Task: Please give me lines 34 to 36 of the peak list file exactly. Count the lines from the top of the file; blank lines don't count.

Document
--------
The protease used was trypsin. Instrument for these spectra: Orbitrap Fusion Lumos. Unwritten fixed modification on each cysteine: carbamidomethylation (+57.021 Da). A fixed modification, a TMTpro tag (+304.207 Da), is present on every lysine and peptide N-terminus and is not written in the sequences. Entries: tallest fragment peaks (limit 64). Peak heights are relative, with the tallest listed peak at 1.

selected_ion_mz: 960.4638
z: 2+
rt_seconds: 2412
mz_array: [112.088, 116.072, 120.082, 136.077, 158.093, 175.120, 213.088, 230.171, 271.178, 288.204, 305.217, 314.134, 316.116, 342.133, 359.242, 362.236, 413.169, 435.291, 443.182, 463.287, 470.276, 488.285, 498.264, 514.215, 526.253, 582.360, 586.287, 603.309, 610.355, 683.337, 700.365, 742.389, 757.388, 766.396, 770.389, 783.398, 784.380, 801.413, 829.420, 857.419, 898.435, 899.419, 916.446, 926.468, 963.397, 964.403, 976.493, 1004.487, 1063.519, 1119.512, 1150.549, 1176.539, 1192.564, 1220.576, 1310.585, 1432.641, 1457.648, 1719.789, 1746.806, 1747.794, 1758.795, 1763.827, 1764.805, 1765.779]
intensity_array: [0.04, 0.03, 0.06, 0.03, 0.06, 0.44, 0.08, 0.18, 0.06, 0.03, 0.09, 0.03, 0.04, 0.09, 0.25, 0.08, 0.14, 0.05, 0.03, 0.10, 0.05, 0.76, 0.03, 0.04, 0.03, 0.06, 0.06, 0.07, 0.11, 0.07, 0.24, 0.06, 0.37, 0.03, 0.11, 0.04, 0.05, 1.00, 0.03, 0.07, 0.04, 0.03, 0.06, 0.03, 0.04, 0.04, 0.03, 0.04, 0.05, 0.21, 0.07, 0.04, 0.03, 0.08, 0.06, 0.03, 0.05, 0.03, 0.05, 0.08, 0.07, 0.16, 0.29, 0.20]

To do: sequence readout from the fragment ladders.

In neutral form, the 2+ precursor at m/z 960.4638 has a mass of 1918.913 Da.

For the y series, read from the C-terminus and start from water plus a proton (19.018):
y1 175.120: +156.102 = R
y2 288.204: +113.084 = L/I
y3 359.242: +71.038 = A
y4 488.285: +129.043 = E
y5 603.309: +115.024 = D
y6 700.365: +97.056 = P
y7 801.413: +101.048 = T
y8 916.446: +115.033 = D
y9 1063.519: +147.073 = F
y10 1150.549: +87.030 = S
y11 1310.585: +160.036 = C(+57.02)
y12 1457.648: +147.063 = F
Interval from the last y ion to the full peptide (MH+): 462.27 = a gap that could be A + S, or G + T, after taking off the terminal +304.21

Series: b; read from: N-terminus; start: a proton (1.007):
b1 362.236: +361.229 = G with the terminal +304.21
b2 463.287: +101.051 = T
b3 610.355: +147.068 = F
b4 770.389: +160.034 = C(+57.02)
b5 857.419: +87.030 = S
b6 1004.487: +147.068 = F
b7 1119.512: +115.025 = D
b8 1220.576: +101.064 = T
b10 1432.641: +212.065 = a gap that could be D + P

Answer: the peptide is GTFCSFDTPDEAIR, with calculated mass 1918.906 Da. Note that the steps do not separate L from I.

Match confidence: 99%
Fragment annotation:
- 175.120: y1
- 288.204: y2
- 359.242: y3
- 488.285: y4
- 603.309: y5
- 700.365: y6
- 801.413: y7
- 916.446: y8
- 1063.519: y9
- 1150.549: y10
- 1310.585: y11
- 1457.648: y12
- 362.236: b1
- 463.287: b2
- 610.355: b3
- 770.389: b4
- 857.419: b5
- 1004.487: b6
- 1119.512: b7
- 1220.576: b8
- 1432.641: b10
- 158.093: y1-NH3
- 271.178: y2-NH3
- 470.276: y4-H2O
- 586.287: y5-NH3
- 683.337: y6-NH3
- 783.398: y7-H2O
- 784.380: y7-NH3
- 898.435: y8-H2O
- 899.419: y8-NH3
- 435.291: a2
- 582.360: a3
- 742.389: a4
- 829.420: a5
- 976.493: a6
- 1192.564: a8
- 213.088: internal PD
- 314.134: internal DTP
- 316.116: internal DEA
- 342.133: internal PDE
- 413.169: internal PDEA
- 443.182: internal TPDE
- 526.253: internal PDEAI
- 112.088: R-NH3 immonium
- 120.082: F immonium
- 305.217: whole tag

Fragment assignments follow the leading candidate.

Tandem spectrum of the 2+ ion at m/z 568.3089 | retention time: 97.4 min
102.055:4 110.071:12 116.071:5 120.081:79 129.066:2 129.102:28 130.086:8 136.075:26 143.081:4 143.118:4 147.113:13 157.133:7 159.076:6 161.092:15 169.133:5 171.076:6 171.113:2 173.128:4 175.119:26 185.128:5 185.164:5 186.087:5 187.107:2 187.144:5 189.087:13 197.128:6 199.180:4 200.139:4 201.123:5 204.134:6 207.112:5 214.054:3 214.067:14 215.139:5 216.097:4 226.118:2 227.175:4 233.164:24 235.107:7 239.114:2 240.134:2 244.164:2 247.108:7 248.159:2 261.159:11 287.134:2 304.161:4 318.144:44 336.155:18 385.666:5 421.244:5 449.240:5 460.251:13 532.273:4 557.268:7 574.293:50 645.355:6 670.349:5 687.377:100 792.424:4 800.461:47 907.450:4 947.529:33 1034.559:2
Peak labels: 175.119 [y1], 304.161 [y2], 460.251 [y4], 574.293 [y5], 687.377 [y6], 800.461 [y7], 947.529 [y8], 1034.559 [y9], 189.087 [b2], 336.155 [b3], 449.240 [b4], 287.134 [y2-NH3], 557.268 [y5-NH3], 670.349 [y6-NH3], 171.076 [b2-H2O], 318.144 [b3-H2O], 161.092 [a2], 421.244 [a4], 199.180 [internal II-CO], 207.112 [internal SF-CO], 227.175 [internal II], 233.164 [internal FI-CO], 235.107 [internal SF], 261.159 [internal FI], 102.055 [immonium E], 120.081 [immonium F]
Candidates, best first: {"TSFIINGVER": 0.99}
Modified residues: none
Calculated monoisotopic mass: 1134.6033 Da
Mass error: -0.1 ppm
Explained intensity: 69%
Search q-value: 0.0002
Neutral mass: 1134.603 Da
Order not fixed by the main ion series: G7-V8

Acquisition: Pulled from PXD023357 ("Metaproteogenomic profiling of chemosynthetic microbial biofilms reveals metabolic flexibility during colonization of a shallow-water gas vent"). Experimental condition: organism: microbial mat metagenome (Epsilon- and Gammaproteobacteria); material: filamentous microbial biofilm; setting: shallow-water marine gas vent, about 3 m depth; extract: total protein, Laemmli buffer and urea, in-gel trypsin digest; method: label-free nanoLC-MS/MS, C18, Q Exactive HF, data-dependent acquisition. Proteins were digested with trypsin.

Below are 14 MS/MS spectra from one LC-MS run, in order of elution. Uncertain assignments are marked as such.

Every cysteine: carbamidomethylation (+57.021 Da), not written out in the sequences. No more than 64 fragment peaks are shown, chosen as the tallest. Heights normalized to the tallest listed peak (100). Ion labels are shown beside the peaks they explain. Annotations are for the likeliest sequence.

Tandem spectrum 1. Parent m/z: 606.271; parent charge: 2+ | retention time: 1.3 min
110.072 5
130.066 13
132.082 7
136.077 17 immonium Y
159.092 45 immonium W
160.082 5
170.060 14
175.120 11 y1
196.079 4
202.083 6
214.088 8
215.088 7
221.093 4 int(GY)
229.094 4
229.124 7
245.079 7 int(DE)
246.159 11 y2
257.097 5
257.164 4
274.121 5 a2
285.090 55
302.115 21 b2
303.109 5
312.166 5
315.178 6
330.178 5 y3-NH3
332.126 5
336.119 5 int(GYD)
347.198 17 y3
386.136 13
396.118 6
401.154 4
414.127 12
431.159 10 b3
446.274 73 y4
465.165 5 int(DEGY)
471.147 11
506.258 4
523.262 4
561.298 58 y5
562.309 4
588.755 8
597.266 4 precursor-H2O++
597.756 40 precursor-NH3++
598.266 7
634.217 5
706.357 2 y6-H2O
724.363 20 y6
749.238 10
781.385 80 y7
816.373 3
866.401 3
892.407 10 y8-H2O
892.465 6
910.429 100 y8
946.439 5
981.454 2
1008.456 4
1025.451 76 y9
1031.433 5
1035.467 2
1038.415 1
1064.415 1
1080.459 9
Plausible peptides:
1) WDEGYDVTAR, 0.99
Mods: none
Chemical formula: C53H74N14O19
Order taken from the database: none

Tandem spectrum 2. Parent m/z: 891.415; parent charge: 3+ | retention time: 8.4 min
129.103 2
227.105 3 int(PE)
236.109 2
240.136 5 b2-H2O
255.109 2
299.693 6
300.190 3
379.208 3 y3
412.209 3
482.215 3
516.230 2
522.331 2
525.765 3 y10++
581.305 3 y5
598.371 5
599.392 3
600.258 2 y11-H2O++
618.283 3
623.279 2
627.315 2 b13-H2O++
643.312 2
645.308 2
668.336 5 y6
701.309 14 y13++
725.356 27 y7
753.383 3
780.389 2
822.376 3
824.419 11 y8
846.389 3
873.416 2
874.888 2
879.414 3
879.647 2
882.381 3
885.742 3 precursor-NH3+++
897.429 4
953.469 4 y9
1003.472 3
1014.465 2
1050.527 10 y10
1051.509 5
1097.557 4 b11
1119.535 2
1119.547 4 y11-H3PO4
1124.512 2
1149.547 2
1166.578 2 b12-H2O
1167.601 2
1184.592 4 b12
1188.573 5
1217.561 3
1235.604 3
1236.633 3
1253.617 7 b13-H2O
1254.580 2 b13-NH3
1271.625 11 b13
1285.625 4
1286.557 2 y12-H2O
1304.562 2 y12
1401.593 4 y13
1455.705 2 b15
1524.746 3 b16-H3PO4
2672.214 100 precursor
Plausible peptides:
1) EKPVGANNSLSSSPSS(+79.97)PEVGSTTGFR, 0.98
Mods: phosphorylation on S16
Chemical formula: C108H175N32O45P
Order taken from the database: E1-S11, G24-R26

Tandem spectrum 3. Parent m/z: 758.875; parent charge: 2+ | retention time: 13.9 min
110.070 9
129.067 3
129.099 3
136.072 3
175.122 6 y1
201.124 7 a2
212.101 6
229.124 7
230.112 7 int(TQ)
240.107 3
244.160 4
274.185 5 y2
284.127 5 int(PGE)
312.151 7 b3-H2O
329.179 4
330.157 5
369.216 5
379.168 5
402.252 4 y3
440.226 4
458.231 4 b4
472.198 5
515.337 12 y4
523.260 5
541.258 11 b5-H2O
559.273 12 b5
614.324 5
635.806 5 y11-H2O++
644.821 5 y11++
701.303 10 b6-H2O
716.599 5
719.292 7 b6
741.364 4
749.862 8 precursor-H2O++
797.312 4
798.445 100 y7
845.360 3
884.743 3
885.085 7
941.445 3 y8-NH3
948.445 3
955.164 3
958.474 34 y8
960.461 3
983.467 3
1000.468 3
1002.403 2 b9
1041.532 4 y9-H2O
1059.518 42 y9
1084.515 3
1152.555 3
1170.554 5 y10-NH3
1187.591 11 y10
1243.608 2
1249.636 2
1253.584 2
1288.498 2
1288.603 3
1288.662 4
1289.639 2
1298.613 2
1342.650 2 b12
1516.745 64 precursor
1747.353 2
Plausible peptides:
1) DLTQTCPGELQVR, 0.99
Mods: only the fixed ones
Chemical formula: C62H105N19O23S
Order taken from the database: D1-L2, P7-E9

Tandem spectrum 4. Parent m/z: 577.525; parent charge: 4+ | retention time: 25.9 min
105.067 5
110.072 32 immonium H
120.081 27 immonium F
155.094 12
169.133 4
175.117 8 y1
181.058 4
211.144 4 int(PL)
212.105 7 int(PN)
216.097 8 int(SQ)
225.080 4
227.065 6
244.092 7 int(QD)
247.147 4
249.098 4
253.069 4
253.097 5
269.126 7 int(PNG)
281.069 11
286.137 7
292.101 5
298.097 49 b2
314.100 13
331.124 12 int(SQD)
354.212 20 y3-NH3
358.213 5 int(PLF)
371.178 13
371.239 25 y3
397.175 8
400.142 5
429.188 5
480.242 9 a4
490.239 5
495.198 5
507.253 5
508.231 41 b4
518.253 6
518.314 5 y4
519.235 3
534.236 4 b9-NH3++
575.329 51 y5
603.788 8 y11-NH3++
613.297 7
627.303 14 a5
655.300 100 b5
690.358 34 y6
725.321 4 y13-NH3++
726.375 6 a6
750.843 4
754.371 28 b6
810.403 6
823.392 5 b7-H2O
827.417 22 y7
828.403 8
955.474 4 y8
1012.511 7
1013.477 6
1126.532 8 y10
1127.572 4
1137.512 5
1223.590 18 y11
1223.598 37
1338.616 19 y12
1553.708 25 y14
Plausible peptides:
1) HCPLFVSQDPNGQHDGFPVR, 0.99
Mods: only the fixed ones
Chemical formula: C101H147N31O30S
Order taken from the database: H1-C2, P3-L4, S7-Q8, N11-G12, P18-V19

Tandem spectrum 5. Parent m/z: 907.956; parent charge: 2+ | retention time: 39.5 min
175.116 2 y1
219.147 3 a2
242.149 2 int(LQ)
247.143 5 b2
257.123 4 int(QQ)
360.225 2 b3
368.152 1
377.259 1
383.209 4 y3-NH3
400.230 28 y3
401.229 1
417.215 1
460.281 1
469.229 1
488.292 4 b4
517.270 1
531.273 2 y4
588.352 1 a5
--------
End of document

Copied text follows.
Match confidence: 99%
Fragment annotation:
- 175.120: y1